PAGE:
If you land a new job only to realize that you signed a non-compete agreement with a previous employer years ago, you may wonder if there is anything you can do.
The first step is to understand what a non-competition agreement is and what it can and cannot do. A non-compete or a non-competition clause is intended to prevent an employee from working for a former employer’s competitor, starting a similar business, or taking a former employer’s customers.
That said, a non-competition agreement has to be reasonable. An agreement cannot bar a previous employee from working for a competitor or starting their own business indefinitely. Nor can it cover too broad of a geographic area.
A reasonable non-competition agreement will typically restrict an employee from taking a similar job or starring a similar business for up to two years, within a geographic area which is often defined as a previous employee’s territory or a certain mile radius from a previous employer.
If a non-competition agreement clause goes beyond these “reasonable” parameters, a court may find the non-competition agreement unreasonable and declare it unenforceable.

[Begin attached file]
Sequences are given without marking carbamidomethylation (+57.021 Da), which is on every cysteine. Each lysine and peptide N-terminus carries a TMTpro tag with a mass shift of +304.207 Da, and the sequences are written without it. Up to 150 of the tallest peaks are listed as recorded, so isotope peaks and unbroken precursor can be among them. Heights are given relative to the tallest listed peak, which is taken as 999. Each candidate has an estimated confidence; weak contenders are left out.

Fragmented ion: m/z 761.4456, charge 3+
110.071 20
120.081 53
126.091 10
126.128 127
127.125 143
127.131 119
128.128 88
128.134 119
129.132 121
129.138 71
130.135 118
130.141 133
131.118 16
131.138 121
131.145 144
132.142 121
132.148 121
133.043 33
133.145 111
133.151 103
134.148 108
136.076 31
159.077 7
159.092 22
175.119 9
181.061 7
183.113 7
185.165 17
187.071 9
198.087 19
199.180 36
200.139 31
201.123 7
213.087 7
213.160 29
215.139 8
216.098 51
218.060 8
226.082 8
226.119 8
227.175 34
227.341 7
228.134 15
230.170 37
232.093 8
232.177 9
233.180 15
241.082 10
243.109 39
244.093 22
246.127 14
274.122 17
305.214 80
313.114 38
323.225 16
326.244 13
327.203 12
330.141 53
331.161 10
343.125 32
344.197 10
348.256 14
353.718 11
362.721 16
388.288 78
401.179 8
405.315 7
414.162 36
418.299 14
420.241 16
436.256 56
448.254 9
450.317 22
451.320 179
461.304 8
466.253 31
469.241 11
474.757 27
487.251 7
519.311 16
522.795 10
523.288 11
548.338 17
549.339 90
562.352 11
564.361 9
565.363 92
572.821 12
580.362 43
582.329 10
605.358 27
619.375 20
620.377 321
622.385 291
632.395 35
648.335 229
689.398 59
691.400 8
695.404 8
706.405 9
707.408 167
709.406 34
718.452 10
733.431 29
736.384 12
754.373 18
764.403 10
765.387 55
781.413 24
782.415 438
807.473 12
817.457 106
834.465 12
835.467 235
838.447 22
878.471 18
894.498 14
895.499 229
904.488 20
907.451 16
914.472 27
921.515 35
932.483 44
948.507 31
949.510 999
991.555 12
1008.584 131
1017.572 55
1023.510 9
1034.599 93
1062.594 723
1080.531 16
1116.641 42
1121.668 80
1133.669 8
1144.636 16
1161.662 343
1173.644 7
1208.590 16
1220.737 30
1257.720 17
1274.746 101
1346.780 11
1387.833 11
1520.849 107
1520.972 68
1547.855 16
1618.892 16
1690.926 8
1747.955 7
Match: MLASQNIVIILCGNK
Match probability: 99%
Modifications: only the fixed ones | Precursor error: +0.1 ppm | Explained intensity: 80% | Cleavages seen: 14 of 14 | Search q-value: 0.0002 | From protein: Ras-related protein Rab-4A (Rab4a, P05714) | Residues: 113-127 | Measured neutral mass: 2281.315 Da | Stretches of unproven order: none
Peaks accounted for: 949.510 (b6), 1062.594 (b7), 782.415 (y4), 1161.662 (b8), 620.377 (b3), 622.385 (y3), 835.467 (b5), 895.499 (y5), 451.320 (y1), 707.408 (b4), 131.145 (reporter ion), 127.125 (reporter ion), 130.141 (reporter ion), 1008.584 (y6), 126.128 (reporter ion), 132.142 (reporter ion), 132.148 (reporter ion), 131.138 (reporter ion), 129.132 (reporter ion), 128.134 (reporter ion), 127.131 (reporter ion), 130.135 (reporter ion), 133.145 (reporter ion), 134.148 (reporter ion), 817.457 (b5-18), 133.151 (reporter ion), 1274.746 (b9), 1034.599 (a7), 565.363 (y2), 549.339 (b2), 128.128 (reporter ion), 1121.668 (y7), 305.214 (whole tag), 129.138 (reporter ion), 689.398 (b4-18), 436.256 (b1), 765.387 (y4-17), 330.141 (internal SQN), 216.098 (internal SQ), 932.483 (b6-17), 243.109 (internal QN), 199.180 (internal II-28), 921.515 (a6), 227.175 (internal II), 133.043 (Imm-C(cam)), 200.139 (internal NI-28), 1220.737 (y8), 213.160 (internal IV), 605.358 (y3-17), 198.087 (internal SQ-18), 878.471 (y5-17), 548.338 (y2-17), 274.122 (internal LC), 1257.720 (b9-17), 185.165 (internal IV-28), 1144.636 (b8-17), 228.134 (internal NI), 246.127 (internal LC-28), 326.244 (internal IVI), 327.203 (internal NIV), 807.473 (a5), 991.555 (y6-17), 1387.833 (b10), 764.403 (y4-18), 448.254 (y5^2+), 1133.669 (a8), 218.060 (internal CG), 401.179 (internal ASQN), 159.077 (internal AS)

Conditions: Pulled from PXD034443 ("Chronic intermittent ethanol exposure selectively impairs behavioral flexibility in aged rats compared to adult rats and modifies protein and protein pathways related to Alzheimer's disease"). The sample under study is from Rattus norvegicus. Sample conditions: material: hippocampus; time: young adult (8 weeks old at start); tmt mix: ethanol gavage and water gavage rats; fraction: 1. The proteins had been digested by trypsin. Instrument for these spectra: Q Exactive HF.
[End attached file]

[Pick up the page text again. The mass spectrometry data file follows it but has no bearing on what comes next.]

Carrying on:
If you discover that you are bound by a non-competition agreement you entered into years ago, there are a couple of options if you find employment that conflicts with the agreement. First, review your non-competition agreement with an experienced post employment competition attorney to determine if it is indeed reasonable. If you find that it is not, your attorney can either approach a previous employer to modify the agreement or take the matter to court.
If your agreement is reasonable, you may still want to at least try to work with a previous employer to modify the agreement so you can accept new employment. The only other option is to adhere to the non-competition agreement, seeking employment or starting a business that does not conflict with the terms of the non-competition clause.
It is not advisable to ignore a non-competition agreement – reasonable or unreasonable – even if you know of instances where an employer did not enforce a non-competition agreement with another employee. If you violate a non-competition agreement, a previous employer can, and likely will, sue to protect their business interests.
When you have questions regarding non-competition agreements in Wisconsin, contact the employment law offices of Alan C. Olson & Associates for answers at 262-785-9606.